The recent marking of the 50thanniversary of man landing and walking on the moon prompted me to pause and reflect back on that historic event. For those of my generation—the baby boomers—there are a few rare moments in our lifetime when we can recall with utter clarity where we were when a momentous event occurred. For me, remembering where I was on that Sunday night of July 20, 1969 is one of those rare moments. I know I was lying on the floor at a friend’s house glued in front of the TV watching the events unfold in what seemed odd-for-the-time, black and white live coverage. I’m sure I share this memory with many other Americans as well as others around the world who were obviously witnessing this momentous accomplishment.
But reflecting back to that time 50 years ago got me thinking even earlier as I pondered many of the things that I had witnessed being invented in my lifetime.
Nostalgically looking back over my lifetime has not been prompted by my reaching a certain age or experiencing some life changing event. Rather, it was literally the 50thanniversary of Apollo 11. I am in my sixties and feel young even though my age would not necessarily be considered young. But one thing that I realized while reflecting back that did make me feel old is the fact that when I was born, there were only 48 states in the US. Not that I was aware of it at the time but when have we not considered the fact that there are 50 states in our union?
So, returning to the genesis of my reminiscence, obviously space flight, space exploration, and lunar landings all occurred in my lifetime. But the event that started it all that also occurred in my lifetime was the Russian launch of the Sputnik 1 artificial satellite. Although US scientists at the time were also furiously developing our own first satellite, it was the Russians that beat us which ultimately led to the space race between the US and Russia.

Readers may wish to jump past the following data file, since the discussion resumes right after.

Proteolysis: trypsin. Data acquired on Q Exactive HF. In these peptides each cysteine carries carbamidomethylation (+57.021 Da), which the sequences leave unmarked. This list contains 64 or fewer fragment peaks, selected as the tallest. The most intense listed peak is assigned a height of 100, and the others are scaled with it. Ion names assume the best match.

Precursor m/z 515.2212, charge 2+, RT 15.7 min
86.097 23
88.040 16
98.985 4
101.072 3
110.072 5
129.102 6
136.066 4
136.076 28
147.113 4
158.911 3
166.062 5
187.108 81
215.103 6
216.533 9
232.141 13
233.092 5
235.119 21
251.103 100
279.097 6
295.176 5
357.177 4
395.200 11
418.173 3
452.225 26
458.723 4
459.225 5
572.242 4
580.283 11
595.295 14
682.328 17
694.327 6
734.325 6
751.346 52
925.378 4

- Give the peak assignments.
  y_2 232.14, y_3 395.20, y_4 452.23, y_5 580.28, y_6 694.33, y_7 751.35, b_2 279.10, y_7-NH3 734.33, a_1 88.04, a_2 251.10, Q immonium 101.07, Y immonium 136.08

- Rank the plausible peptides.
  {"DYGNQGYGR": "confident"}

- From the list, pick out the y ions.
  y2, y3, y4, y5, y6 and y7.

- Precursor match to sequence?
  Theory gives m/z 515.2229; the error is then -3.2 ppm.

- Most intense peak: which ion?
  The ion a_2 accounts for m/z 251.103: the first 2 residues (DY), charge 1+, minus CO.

But beyond just this, a number of the inventions that were created in my lifetime were the direct outcome of the US space program.
Microcomputers have become ubiquitous in our society that probably only older adults can recall a time when we did not have those. For who can recall that it was in December 1982 that Time Magazine placed it on their cover supplanting their “Man of the Year” award with the “Machine of the Year?”
And it goes without saying that the creation of the Internet and e-mail have profoundly changed our lives.
And who would even consider walking out the door of their residence without carrying their cell phone with them? But not just any cellphone which was a great addition, now a smart phone that puts the world at our fingertips almost anywhere we are with easy access to the Internet. Smart phones that incredibly today have more computing power than the computers inside the Apollo capsules that went to the moon.
Turning to another area that has always interested me—automotive—the turbo charged engine while invented in the 1930s, was first debuted in an American car in the early 1960s. This innovation powers my favorite car now.
And providing the safe and smooth ride for this car are radial tires that although invented prior to my birth, only became prevalent in the US in my lifetime.
Musically, I have seen the addition of 8-track tape decks, cassette tapes, and compact disks which the most recent CDs now being replaced with digital files.
Entertainment-wise, the addition of video tape recordings (both Beta and VHS), video discs (RCA), and now Digital Versatile Discs (DVDs), which are also being readily replaced by digital video streaming. And don’t forget digital cameras that now are more common on our phones than anywhere else.
But what is even more fun is telling my grown children all of the things that have been invented just since they were born in the 1980s.
Microwave ovens is a prime example that was invented in their lifetime, an appliance that probably resides in every American home today. I dare say a day does not go by that I use ours at least once.
And many of the inventions I previously cited were also invented after our children were born.
We have so many inventions today that have made our lives easier, more productive and more connected. Some of these might have been considered luxury items in the beginning but now are considered necessities of life. What amazes me is seeing my own grandchildren perform tasks on cell phones and tablet computers with touch screens like they were born knowing how to do it.
I am sure with my brief list that many of my readers can come up with a multitude of additional worthwhile inventions not mentioned. And I qualify that by saying “useful” as we are all aware of ones not so worthwhile such as spam e-mail and computer viruses.
While as interesting as I find reading history, I can’t imagine wanting to live in any different era than the one I am in. And I look forward to witnessing many more interesting, unique, and no doubt useful inventions that will come from the minds of brilliant scientists and engineers in the years ahead.